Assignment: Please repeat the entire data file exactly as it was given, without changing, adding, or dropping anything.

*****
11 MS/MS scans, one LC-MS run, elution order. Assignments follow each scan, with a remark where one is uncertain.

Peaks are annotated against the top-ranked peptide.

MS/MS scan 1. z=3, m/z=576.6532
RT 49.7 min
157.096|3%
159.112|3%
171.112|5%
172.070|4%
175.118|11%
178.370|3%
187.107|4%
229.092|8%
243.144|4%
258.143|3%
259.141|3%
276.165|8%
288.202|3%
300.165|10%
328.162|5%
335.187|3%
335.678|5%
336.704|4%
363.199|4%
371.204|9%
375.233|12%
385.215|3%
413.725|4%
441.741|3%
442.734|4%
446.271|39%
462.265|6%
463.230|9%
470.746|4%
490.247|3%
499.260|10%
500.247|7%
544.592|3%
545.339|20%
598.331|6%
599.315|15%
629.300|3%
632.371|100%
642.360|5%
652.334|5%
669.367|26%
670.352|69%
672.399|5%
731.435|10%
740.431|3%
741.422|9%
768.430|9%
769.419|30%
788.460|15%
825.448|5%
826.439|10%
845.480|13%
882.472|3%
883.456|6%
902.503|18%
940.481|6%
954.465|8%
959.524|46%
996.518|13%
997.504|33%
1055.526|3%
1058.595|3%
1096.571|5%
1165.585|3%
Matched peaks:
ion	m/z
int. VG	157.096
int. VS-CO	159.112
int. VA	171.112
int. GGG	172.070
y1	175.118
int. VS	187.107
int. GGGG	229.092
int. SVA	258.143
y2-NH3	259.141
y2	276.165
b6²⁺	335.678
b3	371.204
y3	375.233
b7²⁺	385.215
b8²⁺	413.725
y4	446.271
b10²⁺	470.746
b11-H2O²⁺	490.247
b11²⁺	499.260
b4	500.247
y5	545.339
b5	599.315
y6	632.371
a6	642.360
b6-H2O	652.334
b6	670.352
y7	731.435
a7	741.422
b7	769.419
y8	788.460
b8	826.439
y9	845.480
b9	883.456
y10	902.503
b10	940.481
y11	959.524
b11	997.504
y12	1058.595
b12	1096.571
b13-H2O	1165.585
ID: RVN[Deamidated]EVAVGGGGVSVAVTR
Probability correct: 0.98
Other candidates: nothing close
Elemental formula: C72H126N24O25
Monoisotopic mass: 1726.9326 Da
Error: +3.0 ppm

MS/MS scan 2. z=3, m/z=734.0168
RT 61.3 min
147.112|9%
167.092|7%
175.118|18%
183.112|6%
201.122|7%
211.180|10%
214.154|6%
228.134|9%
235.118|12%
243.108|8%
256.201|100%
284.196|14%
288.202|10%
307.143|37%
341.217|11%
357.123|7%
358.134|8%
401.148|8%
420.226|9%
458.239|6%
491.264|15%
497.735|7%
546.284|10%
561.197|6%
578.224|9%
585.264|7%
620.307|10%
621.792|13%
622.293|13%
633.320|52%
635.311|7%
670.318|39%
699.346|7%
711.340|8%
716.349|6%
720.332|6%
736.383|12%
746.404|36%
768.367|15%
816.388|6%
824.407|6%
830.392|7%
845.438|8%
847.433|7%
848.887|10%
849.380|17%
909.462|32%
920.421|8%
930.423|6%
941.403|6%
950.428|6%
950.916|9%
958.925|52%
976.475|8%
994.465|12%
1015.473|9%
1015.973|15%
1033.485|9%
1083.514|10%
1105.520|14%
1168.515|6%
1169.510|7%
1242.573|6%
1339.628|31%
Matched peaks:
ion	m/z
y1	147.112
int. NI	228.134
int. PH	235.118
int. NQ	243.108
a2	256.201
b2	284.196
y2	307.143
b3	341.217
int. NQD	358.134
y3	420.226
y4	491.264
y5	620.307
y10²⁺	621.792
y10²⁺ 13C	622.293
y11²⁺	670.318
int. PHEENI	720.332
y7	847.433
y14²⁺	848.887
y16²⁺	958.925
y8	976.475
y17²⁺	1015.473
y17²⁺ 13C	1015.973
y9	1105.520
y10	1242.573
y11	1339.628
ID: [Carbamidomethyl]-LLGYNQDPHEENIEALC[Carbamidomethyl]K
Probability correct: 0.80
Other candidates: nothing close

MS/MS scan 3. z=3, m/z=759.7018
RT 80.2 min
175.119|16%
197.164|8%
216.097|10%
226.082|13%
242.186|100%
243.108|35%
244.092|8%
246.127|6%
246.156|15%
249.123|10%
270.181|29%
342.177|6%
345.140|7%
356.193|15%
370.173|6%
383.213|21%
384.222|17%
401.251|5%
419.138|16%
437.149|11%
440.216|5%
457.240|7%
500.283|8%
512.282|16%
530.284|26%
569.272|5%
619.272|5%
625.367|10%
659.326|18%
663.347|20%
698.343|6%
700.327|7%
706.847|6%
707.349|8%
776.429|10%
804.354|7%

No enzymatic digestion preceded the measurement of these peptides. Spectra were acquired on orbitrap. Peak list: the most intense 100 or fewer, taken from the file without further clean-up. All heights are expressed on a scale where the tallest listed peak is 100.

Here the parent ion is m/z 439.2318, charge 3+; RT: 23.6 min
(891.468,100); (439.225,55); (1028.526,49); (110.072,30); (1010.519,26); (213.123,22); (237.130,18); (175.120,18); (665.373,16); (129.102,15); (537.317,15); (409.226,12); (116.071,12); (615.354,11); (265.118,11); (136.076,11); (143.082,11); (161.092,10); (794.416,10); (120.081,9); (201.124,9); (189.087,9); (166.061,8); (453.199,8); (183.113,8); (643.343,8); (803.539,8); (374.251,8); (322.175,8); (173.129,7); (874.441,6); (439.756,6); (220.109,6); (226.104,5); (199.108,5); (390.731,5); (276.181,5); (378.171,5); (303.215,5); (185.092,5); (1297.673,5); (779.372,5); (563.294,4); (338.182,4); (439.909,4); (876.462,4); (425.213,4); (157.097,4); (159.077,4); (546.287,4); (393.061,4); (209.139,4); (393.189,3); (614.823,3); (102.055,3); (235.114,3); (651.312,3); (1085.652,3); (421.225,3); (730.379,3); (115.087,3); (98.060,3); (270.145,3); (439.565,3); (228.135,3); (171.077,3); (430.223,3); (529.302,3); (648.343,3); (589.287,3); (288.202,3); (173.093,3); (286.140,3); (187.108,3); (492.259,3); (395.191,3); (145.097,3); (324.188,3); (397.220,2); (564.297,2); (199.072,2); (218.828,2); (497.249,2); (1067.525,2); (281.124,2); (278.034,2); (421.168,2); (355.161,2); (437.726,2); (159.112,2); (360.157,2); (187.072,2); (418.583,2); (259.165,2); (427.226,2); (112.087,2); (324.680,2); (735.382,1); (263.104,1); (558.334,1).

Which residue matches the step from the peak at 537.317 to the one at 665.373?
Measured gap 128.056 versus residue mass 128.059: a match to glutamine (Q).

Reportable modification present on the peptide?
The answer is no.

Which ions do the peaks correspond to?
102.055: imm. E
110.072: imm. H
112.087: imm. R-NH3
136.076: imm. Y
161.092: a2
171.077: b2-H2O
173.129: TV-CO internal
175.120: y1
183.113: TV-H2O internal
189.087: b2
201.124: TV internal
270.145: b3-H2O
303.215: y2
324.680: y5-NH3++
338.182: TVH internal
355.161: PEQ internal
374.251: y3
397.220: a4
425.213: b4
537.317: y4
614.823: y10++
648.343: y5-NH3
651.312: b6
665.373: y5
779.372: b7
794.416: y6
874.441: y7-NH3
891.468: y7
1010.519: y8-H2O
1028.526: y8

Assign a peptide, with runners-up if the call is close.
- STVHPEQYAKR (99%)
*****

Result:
11 MS/MS scans, one LC-MS run, elution order. Assignments follow each scan, with a remark where one is uncertain.

Peaks are annotated against the top-ranked peptide.

MS/MS scan 1. z=3, m/z=576.6532
RT 49.7 min
157.096|3%
159.112|3%
171.112|5%
172.070|4%
175.118|11%
178.370|3%
187.107|4%
229.092|8%
243.144|4%
258.143|3%
259.141|3%
276.165|8%
288.202|3%
300.165|10%
328.162|5%
335.187|3%
335.678|5%
336.704|4%
363.199|4%
371.204|9%
375.233|12%
385.215|3%
413.725|4%
441.741|3%
442.734|4%
446.271|39%
462.265|6%
463.230|9%
470.746|4%
490.247|3%
499.260|10%
500.247|7%
544.592|3%
545.339|20%
598.331|6%
599.315|15%
629.300|3%
632.371|100%
642.360|5%
652.334|5%
669.367|26%
670.352|69%
672.399|5%
731.435|10%
740.431|3%
741.422|9%
768.430|9%
769.419|30%
788.460|15%
825.448|5%
826.439|10%
845.480|13%
882.472|3%
883.456|6%
902.503|18%
940.481|6%
954.465|8%
959.524|46%
996.518|13%
997.504|33%
1055.526|3%
1058.595|3%
1096.571|5%
1165.585|3%
Matched peaks:
ion	m/z
int. VG	157.096
int. VS-CO	159.112
int. VA	171.112
int. GGG	172.070
y1	175.118
int. VS	187.107
int. GGGG	229.092
int. SVA	258.143
y2-NH3	259.141
y2	276.165
b6²⁺	335.678
b3	371.204
y3	375.233
b7²⁺	385.215
b8²⁺	413.725
y4	446.271
b10²⁺	470.746
b11-H2O²⁺	490.247
b11²⁺	499.260
b4	500.247
y5	545.339
b5	599.315
y6	632.371
a6	642.360
b6-H2O	652.334
b6	670.352
y7	731.435
a7	741.422
b7	769.419
y8	788.460
b8	826.439
y9	845.480
b9	883.456
y10	902.503
b10	940.481
y11	959.524
b11	997.504
y12	1058.595
b12	1096.571
b13-H2O	1165.585
ID: RVN[Deamidated]EVAVGGGGVSVAVTR
Probability correct: 0.98
Other candidates: nothing close
Elemental formula: C72H126N24O25
Monoisotopic mass: 1726.9326 Da
Error: +3.0 ppm

MS/MS scan 2. z=3, m/z=734.0168
RT 61.3 min
147.112|9%
167.092|7%
175.118|18%
183.112|6%
201.122|7%
211.180|10%
214.154|6%
228.134|9%
235.118|12%
243.108|8%
256.201|100%
284.196|14%
288.202|10%
307.143|37%
341.217|11%
357.123|7%
358.134|8%
401.148|8%
420.226|9%
458.239|6%
491.264|15%
497.735|7%
546.284|10%
561.197|6%
578.224|9%
585.264|7%
620.307|10%
621.792|13%
622.293|13%
633.320|52%
635.311|7%
670.318|39%
699.346|7%
711.340|8%
716.349|6%
720.332|6%
736.383|12%
746.404|36%
768.367|15%
816.388|6%
824.407|6%
830.392|7%
845.438|8%
847.433|7%
848.887|10%
849.380|17%
909.462|32%
920.421|8%
930.423|6%
941.403|6%
950.428|6%
950.916|9%
958.925|52%
976.475|8%
994.465|12%
1015.473|9%
1015.973|15%
1033.485|9%
1083.514|10%
1105.520|14%
1168.515|6%
1169.510|7%
1242.573|6%
1339.628|31%
Matched peaks:
ion	m/z
y1	147.112
int. NI	228.134
int. PH	235.118
int. NQ	243.108
a2	256.201
b2	284.196
y2	307.143
b3	341.217
int. NQD	358.134
y3	420.226
y4	491.264
y5	620.307
y10²⁺	621.792
y10²⁺ 13C	622.293
y11²⁺	670.318
int. PHEENI	720.332
y7	847.433
y14²⁺	848.887
y16²⁺	958.925
y8	976.475
y17²⁺	1015.473
y17²⁺ 13C	1015.973
y9	1105.520
y10	1242.573
y11	1339.628
ID: [Carbamidomethyl]-LLGYNQDPHEENIEALC[Carbamidomethyl]K
Probability correct: 0.80
Other candidates: nothing close

MS/MS scan 3. z=3, m/z=759.7018
RT 80.2 min
175.119|16%
197.164|8%
216.097|10%
226.082|13%
242.186|100%
243.108|35%
244.092|8%
246.127|6%
246.156|15%
249.123|10%
270.181|29%
342.177|6%
345.140|7%
356.193|15%
370.173|6%
383.213|21%
384.222|17%
401.251|5%
419.138|16%
437.149|11%
440.216|5%
457.240|7%
500.283|8%
512.282|16%
530.284|26%
569.272|5%
619.272|5%
625.367|10%
659.326|18%
663.347|20%
698.343|6%
700.327|7%
706.847|6%
707.349|8%
776.429|10%
804.354|7%

No enzymatic digestion preceded the measurement of these peptides. Spectra were acquired on orbitrap. Peak list: the most intense 100 or fewer, taken from the file without further clean-up. All heights are expressed on a scale where the tallest listed peak is 100.

Here the parent ion is m/z 439.2318, charge 3+; RT: 23.6 min
(891.468,100); (439.225,55); (1028.526,49); (110.072,30); (1010.519,26); (213.123,22); (237.130,18); (175.120,18); (665.373,16); (129.102,15); (537.317,15); (409.226,12); (116.071,12); (615.354,11); (265.118,11); (136.076,11); (143.082,11); (161.092,10); (794.416,10); (120.081,9); (201.124,9); (189.087,9); (166.061,8); (453.199,8); (183.113,8); (643.343,8); (803.539,8); (374.251,8); (322.175,8); (173.129,7); (874.441,6); (439.756,6); (220.109,6); (226.104,5); (199.108,5); (390.731,5); (276.181,5); (378.171,5); (303.215,5); (185.092,5); (1297.673,5); (779.372,5); (563.294,4); (338.182,4); (439.909,4); (876.462,4); (425.213,4); (157.097,4); (159.077,4); (546.287,4); (393.061,4); (209.139,4); (393.189,3); (614.823,3); (102.055,3); (235.114,3); (651.312,3); (1085.652,3); (421.225,3); (730.379,3); (115.087,3); (98.060,3); (270.145,3); (439.565,3); (228.135,3); (171.077,3); (430.223,3); (529.302,3); (648.343,3); (589.287,3); (288.202,3); (173.093,3); (286.140,3); (187.108,3); (492.259,3); (395.191,3); (145.097,3); (324.188,3); (397.220,2); (564.297,2); (199.072,2); (218.828,2); (497.249,2); (1067.525,2); (281.124,2); (278.034,2); (421.168,2); (355.161,2); (437.726,2); (159.112,2); (360.157,2); (187.072,2); (418.583,2); (259.165,2); (427.226,2); (112.087,2); (324.680,2); (735.382,1); (263.104,1); (558.334,1).

Which residue matches the step from the peak at 537.317 to the one at 665.373?
Measured gap 128.056 versus residue mass 128.059: a match to glutamine (Q).

Reportable modification present on the peptide?
The answer is no.

Which ions do the peaks correspond to?
102.055: imm. E
110.072: imm. H
112.087: imm. R-NH3
136.076: imm. Y
161.092: a2
171.077: b2-H2O
173.129: TV-CO internal
175.120: y1
183.113: TV-H2O internal
189.087: b2
201.124: TV internal
270.145: b3-H2O
303.215: y2
324.680: y5-NH3++
338.182: TVH internal
355.161: PEQ internal
374.251: y3
397.220: a4
425.213: b4
537.317: y4
614.823: y10++
648.343: y5-NH3
651.312: b6
665.373: y5
779.372: b7
794.416: y6
874.441: y7-NH3
891.468: y7
1010.519: y8-H2O
1028.526: y8

Assign a peptide, with runners-up if the call is close.
- STVHPEQYAKR (99%)